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Old 03-11-2006, 02:10 PM   #1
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Question Irish Soda Bread Dilemma

Every year my coworkers and I cook corned beef and cabbage for lunch at work around St. Patrick's Day. The last few years we have just purchased at crusty artisan type bread to serve with the meal. This year we have decided to bake our own Irish soda bread. Here is the issue, I thought of Irish soda bread as a dense doughy bread without any type of sweeteners added. Here is the recipe I have:

Irish Soda Bread

2 cups all-purpose flour
2 teaspoons baking powder
1 teaspoon baking soda
1/2 teaspoon salt
2 tablespoons cold unsalted butter
2 tablespoons cold vegetable shortening
1 egg, beaten
1 cup buttermilk

Preheat the oven to 375 degrees. In a large bowl, combine the flour, baking powder, baking soda and salt and mix well. Cut the butter and shortening into small pieces and add to the flour mixture. Using your fingers, work the cold butter and shortening into the flour mixture until it resembles coarse crumbs. Add the egg and the buttermilk and mix into the flour mixture until it is incorporated. Turn the dough out onto a floured surface and knead gently until the dough forms a smooth ball. Place loaf on a lightly greased cookie sheet. Place the loaf in the oven and bake for 40 to 45 minutes or until golden brown.


One of my coworkers bought in a bread as a trial taste test. It was good, but a little too sweet for me. I would like to see other versions of recipes of Irish soda bread that you DC'ers bake. Thanks and I hope that you all have a Happy St. Patrick's Day.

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Old 03-11-2006, 02:14 PM   #2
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Here is a link to a site that has a recipe almost exactly like the one I use. http://www.irishabroad.com/culture/k...e.asp?RcpID=33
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Old 03-11-2006, 02:29 PM   #3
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Thank you, Shunka. What a great website!! I also saw some other recipes on there that looked interesting.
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Old 03-11-2006, 04:11 PM   #4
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Sierra, here's the recipe I'm gonna use for St. Paddy's Day. From my Cajun/Irish cousin in New Orleans. BTW, it's TNT - I have made it before and it's really good.

A very easy, very good tasting bread. Best if made the day before, or several hours before serving. Original recipe makes 1 - 9 x 5 inch loaf ( 12 servings). Recipe has been scaled to make 12 servings.

Ingredients:
3 cups all-purpose flour
1 tablespoon baking powder
1/3 cup white sugar
1 teaspoon salt
1 teaspoon baking soda
1 egg, lightly beaten
2 cups buttermilk
1/4 cup butter, melted

Directions:
1. Preheat oven to 325 degrees F (165 degrees C). Grease a 9 x 5 inch loaf pan.
2. Combine flour, baking powder, sugar, salt, and baking soda. Blend eggs and buttermilk, and add all at once to the flour mixture. Mix just until moistened. Stir in butter, and mix well. Pour into prepared pan.
3. Bake for 65 to 70 minutes, or until a toothpick inserted in the bread comes out clean. Cool. Wrap in foil for several hours or overnight for best flavor.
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Old 03-11-2006, 05:44 PM   #5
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I think I may have a recipe for the "award winning" Irish Soda Bread made by the Hilton Hawaiian Village when I was working there. I'll post it up later today if I can find it.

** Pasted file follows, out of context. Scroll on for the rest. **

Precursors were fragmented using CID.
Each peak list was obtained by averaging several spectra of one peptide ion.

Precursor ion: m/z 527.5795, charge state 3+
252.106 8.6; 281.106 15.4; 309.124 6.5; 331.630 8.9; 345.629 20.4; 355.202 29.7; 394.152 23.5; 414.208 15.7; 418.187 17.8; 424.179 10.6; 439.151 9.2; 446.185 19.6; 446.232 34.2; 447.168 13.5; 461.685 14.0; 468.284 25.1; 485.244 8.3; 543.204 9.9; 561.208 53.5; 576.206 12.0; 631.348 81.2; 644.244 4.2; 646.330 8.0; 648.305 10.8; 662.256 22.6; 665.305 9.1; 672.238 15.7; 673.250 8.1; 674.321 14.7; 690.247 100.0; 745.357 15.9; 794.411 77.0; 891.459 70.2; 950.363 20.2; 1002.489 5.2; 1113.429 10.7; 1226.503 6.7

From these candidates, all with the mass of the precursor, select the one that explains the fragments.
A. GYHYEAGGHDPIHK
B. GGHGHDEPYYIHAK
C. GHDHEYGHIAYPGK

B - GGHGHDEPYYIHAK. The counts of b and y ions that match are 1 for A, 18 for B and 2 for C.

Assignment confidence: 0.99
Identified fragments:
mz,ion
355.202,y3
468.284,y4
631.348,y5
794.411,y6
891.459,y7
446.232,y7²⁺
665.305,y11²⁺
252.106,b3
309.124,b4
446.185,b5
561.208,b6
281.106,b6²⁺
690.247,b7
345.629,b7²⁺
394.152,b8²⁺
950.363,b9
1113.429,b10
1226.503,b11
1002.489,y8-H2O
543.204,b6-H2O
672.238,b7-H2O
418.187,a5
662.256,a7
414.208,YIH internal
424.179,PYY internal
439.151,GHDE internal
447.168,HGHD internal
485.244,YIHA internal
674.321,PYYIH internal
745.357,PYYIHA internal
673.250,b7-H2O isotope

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Old 03-11-2006, 10:45 PM   #6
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Thank you, mudbug and ironchef. Now I just have to decide which recipe to use. I might try to bake some bread tomorrow to make my decision. What better thing to do on a snowy day, but bake bread.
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Old 03-12-2006, 11:06 AM   #7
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These all look really good! Can I ask why they call it "Soda" Bread? I don't think I've ever had it or if I did, never realized it.
Thanks!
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Old 03-12-2006, 12:54 PM   #8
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The question of adding sugar or not is interesting.

Have not made soda bread for years but adding sugar also becomes an issue when making cornbread, which we love.

In general, I am not a fan of adding sugar.

But many folks do.

I am not about to get in the middle of a controversy here.

My feeling is let people eat what they think tastes good.

Were we talking about chili recipes, well, there are just things one should and should not do.

LOL and God bless.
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Old 03-13-2006, 07:13 AM   #9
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It's called soda bread because it uses bicarbonate of soda as the raising agent, instead of yeast. It shouldn't rise a real lot. The first time I made it, there were howls of protest because it was 'too light' - it should be a fairly 'heavy' bread.

And according to my Irish in-laws, no sugar should be added - it should have quite a sour taste to it. And the wholemeal flour is needed to give it a brownish colour.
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Old 03-13-2006, 11:36 AM   #10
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I agree with Daisy. My ma-in-law went livid when I put some sugar in the first time I tried it. She said, 'this is no soda bread it is sweet'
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